On Tightening Border Security.
When people call for Australia to increase it’s border security and make the process more stringent for asylum seekers for fear of the people perpetrating these atrocities, we must remind them of how strict our border security actually is. Asylum seekers are locked up, in many cases, for years, while their backgrounds are checked and their status determined. It is not illegal for them to come here seeking asylum, yet still we imprison them. They say that it is good that we lock them up to determine who they are and if they are genuine. And yes, it’s certainly okay to check and see if they are genuine. However, is it really okay that we lock them up for years? I don’t think it is. They are not safe where we have put them. They are not well treated and well cared for. There have been reports from these detention centres of people being mistreated, assaulted and abused. Of people in desperate need of medical care that they aren’t receiving. We are further abusing already persecuted people. What impact will this have on them, once they are able to enter our communities? The system we have is extremely far from perfect but honestly, no one can argue that it is not stringent enough.
Should We Stop Accepting Asylum Seekers?
I have read that some of the terrorists identified as being involved in the Paris attacks may have had refugee status. I know a lot of people feel that this is a good enough reason to stop accepting them. However, I think it’s important to understand that France has not actually closed it’s borders; it has simply reinstated border control. France is part of the Schengen Area- a collective of 26 countries that have free travel at joint borders. It’s nothing like Australia in that regard. But if everyone were to stop accepting asylum seekers, where exactly are they going to go? Back to destroyed and ravaged places that used to be cities? What is happening here is that these extremists are driving division. remember the old expression ‘divide and conquer’? They are seeking to make Muslims the enemy everywhere by committing these atrocities in the name of Islam. And, despite many Muslims condemning these attacks publicly, the media is paying them scant attention. If you missed it, Waleed Aly nailed exactly what they are doing here:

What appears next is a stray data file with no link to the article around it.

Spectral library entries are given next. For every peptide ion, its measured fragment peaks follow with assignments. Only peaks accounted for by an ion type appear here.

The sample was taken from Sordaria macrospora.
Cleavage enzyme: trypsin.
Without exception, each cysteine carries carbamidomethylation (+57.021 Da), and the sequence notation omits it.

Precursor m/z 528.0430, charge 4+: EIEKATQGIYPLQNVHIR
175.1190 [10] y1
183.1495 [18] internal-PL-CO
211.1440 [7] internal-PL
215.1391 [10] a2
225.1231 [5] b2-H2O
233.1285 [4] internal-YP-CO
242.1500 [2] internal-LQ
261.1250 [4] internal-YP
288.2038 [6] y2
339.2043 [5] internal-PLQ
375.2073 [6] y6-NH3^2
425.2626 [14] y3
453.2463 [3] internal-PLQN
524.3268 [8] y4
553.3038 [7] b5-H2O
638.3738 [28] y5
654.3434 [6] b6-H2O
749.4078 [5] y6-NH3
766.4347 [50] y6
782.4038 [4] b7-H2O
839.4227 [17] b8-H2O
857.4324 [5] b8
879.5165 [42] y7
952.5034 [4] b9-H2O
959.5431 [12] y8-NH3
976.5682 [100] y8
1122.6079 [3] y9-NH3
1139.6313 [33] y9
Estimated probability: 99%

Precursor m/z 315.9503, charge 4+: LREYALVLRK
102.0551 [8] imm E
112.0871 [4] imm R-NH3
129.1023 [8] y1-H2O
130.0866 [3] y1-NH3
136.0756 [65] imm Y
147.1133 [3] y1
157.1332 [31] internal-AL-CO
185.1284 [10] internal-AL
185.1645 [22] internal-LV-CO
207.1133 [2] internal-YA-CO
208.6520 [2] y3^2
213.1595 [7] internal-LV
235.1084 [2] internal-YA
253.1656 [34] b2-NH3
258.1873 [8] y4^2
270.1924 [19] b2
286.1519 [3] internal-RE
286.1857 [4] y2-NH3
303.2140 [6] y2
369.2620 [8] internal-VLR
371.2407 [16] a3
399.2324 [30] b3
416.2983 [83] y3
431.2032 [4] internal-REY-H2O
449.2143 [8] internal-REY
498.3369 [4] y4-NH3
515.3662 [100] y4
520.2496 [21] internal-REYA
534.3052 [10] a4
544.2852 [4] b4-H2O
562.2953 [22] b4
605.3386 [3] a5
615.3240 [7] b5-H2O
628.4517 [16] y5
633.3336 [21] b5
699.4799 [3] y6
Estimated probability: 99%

Can We Help?
Already, Muslim people have been attacked and abused in some sort of misguided attempt at revenge. As already mentioned, some social media users are taking this as an opportunity to spew hatred towards them. It needs to be turned around. We need to counter ignorance with information. We need to counter attempts to demonise Muslim people with facts and we need to encourage acceptance. We need to counter attempts at division with unity. I shared a quote a couple of days ago on Instagram. I’m not often big on the inspirational quote stuff, but this is an important one:
There are people helping where these attacks are taking place. There are people helping to get others to safety. There are people in governments or public roles around the world trying to help take in displaced people. People are donating money. Obviously we can’t all wield the same level of influence nor can we all be physically present to help, but we can help by speaking up, sharing information and spreading acceptance, kindness and understanding.
If we stop trying to help people, we are playing into their hands. If we let fear close our borders, we are letting them win.
If we let fear and ignorance close our hearts and minds, what chance have we got?
#IBOT @ Essentially Jess